One thing my colleague Shawn White has pointed out is that The Blacklist provides a great analogy regarding how God can “control” a situation without violating anyone’s libertarian free will (one of my favorite philosophical and theological topics). In nearly every episode, Reddington seems to “orchestrate” events so that they always turn out in his favor. He literally uses agents (FBI agents) who are free to think and act to accomplish his intended plans and purposes. Many times Red almost appears to be omniscient as he seems to know exactly how multiple free agents would and will freely choose. He acts according to his knowledge of how agents would freely choose in certain scenarios and accomplishes his will via the free actions of others.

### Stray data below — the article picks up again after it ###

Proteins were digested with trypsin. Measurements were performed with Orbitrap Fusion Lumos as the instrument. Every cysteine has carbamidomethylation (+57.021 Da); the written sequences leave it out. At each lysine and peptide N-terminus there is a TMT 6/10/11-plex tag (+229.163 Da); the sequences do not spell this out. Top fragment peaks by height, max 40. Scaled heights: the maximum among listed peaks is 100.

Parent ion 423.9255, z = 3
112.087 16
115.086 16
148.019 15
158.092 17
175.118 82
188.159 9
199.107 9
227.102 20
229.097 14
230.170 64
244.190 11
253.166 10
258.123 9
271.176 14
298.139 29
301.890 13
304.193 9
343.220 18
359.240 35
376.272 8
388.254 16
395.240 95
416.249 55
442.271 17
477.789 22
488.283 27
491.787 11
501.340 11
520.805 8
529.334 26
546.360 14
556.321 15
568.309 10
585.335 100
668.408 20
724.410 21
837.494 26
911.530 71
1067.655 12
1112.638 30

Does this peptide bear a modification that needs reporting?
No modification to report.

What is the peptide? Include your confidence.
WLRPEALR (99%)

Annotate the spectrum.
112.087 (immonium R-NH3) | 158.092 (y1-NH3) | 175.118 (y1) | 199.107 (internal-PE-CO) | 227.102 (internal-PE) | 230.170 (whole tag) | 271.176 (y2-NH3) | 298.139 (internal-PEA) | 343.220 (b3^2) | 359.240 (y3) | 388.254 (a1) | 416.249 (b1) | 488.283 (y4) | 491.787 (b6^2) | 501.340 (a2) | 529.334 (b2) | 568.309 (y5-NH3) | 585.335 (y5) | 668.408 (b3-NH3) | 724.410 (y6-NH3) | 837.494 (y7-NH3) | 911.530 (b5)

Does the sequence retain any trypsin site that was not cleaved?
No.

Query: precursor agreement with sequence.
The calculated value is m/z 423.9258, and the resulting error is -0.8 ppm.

If a mere human could do this kind of thing, we can easily conceive of how an omniscient maximally great being (God) could accomplish this task.
I also appreciate how The Blacklist has brought attention to human sex trafficking and points out how this is a great evil that needs to be stopped. Red talks to Agent Keen and says, “No one is lifting a finger to stop it. Why not, Lizzy? Why not us?”
This leads Red to confront one of the bad guys:
“I simply cannot fathom the journey, the moral detours necessary to change a man who [once] cherished all creatures great and small into one who profits from their slaughter!”
In another episode Red warns one of the good guys, FBI agent Donald Ressler, not to take revenge into his own hands as Red has done in the past. He pleads with Ressler not to pull the trigger and says,